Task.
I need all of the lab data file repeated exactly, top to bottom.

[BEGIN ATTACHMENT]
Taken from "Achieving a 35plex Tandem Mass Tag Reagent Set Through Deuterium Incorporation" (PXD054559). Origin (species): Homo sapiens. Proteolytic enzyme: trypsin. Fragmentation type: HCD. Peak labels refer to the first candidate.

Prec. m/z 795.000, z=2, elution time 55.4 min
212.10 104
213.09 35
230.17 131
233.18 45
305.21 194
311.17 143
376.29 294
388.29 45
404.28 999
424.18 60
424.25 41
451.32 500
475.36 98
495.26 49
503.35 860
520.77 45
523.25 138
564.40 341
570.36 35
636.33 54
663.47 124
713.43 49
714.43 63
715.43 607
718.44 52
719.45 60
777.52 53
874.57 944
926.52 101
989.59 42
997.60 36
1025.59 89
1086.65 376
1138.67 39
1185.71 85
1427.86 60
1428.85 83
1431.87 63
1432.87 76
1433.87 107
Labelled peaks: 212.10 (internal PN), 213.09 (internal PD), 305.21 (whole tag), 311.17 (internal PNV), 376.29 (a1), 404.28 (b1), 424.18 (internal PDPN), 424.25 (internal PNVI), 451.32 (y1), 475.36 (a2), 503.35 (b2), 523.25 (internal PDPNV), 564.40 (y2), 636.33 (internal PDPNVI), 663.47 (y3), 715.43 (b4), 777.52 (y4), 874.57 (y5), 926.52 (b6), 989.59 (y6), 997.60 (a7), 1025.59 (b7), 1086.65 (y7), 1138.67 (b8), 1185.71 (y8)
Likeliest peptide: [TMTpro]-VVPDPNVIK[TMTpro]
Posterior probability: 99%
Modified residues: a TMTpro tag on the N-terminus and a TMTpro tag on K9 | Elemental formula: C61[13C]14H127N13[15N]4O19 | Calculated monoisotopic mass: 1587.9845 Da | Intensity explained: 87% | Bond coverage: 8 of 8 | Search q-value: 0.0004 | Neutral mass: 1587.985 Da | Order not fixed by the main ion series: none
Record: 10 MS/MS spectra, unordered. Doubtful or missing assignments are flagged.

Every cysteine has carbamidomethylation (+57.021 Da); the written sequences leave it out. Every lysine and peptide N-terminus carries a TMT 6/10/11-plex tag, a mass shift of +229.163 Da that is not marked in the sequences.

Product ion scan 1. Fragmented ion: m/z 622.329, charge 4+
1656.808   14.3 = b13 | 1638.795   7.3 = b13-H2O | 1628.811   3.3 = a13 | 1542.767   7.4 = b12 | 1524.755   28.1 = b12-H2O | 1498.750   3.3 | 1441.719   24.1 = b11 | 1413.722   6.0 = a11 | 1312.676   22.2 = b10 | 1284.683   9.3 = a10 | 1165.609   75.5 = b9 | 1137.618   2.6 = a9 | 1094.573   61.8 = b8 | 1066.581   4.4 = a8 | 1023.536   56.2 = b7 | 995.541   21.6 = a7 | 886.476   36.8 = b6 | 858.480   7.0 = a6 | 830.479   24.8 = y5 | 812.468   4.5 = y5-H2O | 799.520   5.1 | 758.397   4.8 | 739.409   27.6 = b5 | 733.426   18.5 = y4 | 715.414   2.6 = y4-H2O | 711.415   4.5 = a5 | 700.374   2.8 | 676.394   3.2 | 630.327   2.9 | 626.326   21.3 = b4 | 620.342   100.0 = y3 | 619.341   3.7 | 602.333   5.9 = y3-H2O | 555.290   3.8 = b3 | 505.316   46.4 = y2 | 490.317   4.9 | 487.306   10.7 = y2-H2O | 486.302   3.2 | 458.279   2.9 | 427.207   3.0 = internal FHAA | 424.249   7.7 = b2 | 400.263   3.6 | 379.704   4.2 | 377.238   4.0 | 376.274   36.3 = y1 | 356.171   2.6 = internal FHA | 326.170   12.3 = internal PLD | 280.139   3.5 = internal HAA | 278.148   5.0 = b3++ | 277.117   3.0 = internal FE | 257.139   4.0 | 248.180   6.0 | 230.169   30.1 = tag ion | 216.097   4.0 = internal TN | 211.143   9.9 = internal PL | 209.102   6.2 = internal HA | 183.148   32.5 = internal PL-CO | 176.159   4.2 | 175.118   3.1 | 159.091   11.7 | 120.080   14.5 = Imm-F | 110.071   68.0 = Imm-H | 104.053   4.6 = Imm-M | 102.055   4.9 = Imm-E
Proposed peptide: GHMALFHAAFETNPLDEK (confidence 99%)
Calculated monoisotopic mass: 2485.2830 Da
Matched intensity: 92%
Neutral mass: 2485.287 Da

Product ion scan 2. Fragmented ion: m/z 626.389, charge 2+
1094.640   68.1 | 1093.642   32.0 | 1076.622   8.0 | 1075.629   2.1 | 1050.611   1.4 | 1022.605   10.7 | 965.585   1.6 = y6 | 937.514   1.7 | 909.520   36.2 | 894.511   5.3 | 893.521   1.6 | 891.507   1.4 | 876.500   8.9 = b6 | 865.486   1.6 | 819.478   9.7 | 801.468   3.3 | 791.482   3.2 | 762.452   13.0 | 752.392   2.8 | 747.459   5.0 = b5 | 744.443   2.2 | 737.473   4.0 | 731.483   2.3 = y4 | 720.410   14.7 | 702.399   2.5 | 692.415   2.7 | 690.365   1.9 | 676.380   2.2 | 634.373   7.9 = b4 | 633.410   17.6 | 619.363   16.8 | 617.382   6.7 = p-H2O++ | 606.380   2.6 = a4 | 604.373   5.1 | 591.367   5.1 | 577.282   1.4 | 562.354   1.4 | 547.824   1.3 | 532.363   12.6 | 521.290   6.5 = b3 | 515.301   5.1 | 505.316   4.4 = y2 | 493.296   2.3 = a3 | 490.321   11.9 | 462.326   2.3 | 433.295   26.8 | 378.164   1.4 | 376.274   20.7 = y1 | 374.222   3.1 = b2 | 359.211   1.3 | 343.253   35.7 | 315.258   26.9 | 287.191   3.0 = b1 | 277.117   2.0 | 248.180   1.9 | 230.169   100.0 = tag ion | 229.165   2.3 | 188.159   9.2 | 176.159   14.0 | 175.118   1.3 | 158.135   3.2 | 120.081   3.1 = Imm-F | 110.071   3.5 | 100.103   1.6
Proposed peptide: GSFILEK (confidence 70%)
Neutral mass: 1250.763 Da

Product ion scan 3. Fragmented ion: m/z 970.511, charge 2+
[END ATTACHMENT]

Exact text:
Taken from "Achieving a 35plex Tandem Mass Tag Reagent Set Through Deuterium Incorporation" (PXD054559). Origin (species): Homo sapiens. Proteolytic enzyme: trypsin. Fragmentation type: HCD. Peak labels refer to the first candidate.

Prec. m/z 795.000, z=2, elution time 55.4 min
212.10 104
213.09 35
230.17 131
233.18 45
305.21 194
311.17 143
376.29 294
388.29 45
404.28 999
424.18 60
424.25 41
451.32 500
475.36 98
495.26 49
503.35 860
520.77 45
523.25 138
564.40 341
570.36 35
636.33 54
663.47 124
713.43 49
714.43 63
715.43 607
718.44 52
719.45 60
777.52 53
874.57 944
926.52 101
989.59 42
997.60 36
1025.59 89
1086.65 376
1138.67 39
1185.71 85
1427.86 60
1428.85 83
1431.87 63
1432.87 76
1433.87 107
Labelled peaks: 212.10 (internal PN), 213.09 (internal PD), 305.21 (whole tag), 311.17 (internal PNV), 376.29 (a1), 404.28 (b1), 424.18 (internal PDPN), 424.25 (internal PNVI), 451.32 (y1), 475.36 (a2), 503.35 (b2), 523.25 (internal PDPNV), 564.40 (y2), 636.33 (internal PDPNVI), 663.47 (y3), 715.43 (b4), 777.52 (y4), 874.57 (y5), 926.52 (b6), 989.59 (y6), 997.60 (a7), 1025.59 (b7), 1086.65 (y7), 1138.67 (b8), 1185.71 (y8)
Likeliest peptide: [TMTpro]-VVPDPNVIK[TMTpro]
Posterior probability: 99%
Modified residues: a TMTpro tag on the N-terminus and a TMTpro tag on K9 | Elemental formula: C61[13C]14H127N13[15N]4O19 | Calculated monoisotopic mass: 1587.9845 Da | Intensity explained: 87% | Bond coverage: 8 of 8 | Search q-value: 0.0004 | Neutral mass: 1587.985 Da | Order not fixed by the main ion series: none
Record: 10 MS/MS spectra, unordered. Doubtful or missing assignments are flagged.

Every cysteine has carbamidomethylation (+57.021 Da); the written sequences leave it out. Every lysine and peptide N-terminus carries a TMT 6/10/11-plex tag, a mass shift of +229.163 Da that is not marked in the sequences.

Product ion scan 1. Fragmented ion: m/z 622.329, charge 4+
1656.808   14.3 = b13 | 1638.795   7.3 = b13-H2O | 1628.811   3.3 = a13 | 1542.767   7.4 = b12 | 1524.755   28.1 = b12-H2O | 1498.750   3.3 | 1441.719   24.1 = b11 | 1413.722   6.0 = a11 | 1312.676   22.2 = b10 | 1284.683   9.3 = a10 | 1165.609   75.5 = b9 | 1137.618   2.6 = a9 | 1094.573   61.8 = b8 | 1066.581   4.4 = a8 | 1023.536   56.2 = b7 | 995.541   21.6 = a7 | 886.476   36.8 = b6 | 858.480   7.0 = a6 | 830.479   24.8 = y5 | 812.468   4.5 = y5-H2O | 799.520   5.1 | 758.397   4.8 | 739.409   27.6 = b5 | 733.426   18.5 = y4 | 715.414   2.6 = y4-H2O | 711.415   4.5 = a5 | 700.374   2.8 | 676.394   3.2 | 630.327   2.9 | 626.326   21.3 = b4 | 620.342   100.0 = y3 | 619.341   3.7 | 602.333   5.9 = y3-H2O | 555.290   3.8 = b3 | 505.316   46.4 = y2 | 490.317   4.9 | 487.306   10.7 = y2-H2O | 486.302   3.2 | 458.279   2.9 | 427.207   3.0 = internal FHAA | 424.249   7.7 = b2 | 400.263   3.6 | 379.704   4.2 | 377.238   4.0 | 376.274   36.3 = y1 | 356.171   2.6 = internal FHA | 326.170   12.3 = internal PLD | 280.139   3.5 = internal HAA | 278.148   5.0 = b3++ | 277.117   3.0 = internal FE | 257.139   4.0 | 248.180   6.0 | 230.169   30.1 = tag ion | 216.097   4.0 = internal TN | 211.143   9.9 = internal PL | 209.102   6.2 = internal HA | 183.148   32.5 = internal PL-CO | 176.159   4.2 | 175.118   3.1 | 159.091   11.7 | 120.080   14.5 = Imm-F | 110.071   68.0 = Imm-H | 104.053   4.6 = Imm-M | 102.055   4.9 = Imm-E
Proposed peptide: GHMALFHAAFETNPLDEK (confidence 99%)
Calculated monoisotopic mass: 2485.2830 Da
Matched intensity: 92%
Neutral mass: 2485.287 Da

Product ion scan 2. Fragmented ion: m/z 626.389, charge 2+
1094.640   68.1 | 1093.642   32.0 | 1076.622   8.0 | 1075.629   2.1 | 1050.611   1.4 | 1022.605   10.7 | 965.585   1.6 = y6 | 937.514   1.7 | 909.520   36.2 | 894.511   5.3 | 893.521   1.6 | 891.507   1.4 | 876.500   8.9 = b6 | 865.486   1.6 | 819.478   9.7 | 801.468   3.3 | 791.482   3.2 | 762.452   13.0 | 752.392   2.8 | 747.459   5.0 = b5 | 744.443   2.2 | 737.473   4.0 | 731.483   2.3 = y4 | 720.410   14.7 | 702.399   2.5 | 692.415   2.7 | 690.365   1.9 | 676.380   2.2 | 634.373   7.9 = b4 | 633.410   17.6 | 619.363   16.8 | 617.382   6.7 = p-H2O++ | 606.380   2.6 = a4 | 604.373   5.1 | 591.367   5.1 | 577.282   1.4 | 562.354   1.4 | 547.824   1.3 | 532.363   12.6 | 521.290   6.5 = b3 | 515.301   5.1 | 505.316   4.4 = y2 | 493.296   2.3 = a3 | 490.321   11.9 | 462.326   2.3 | 433.295   26.8 | 378.164   1.4 | 376.274   20.7 = y1 | 374.222   3.1 = b2 | 359.211   1.3 | 343.253   35.7 | 315.258   26.9 | 287.191   3.0 = b1 | 277.117   2.0 | 248.180   1.9 | 230.169   100.0 = tag ion | 229.165   2.3 | 188.159   9.2 | 176.159   14.0 | 175.118   1.3 | 158.135   3.2 | 120.081   3.1 = Imm-F | 110.071   3.5 | 100.103   1.6
Proposed peptide: GSFILEK (confidence 70%)
Neutral mass: 1250.763 Da

Product ion scan 3. Fragmented ion: m/z 970.511, charge 2+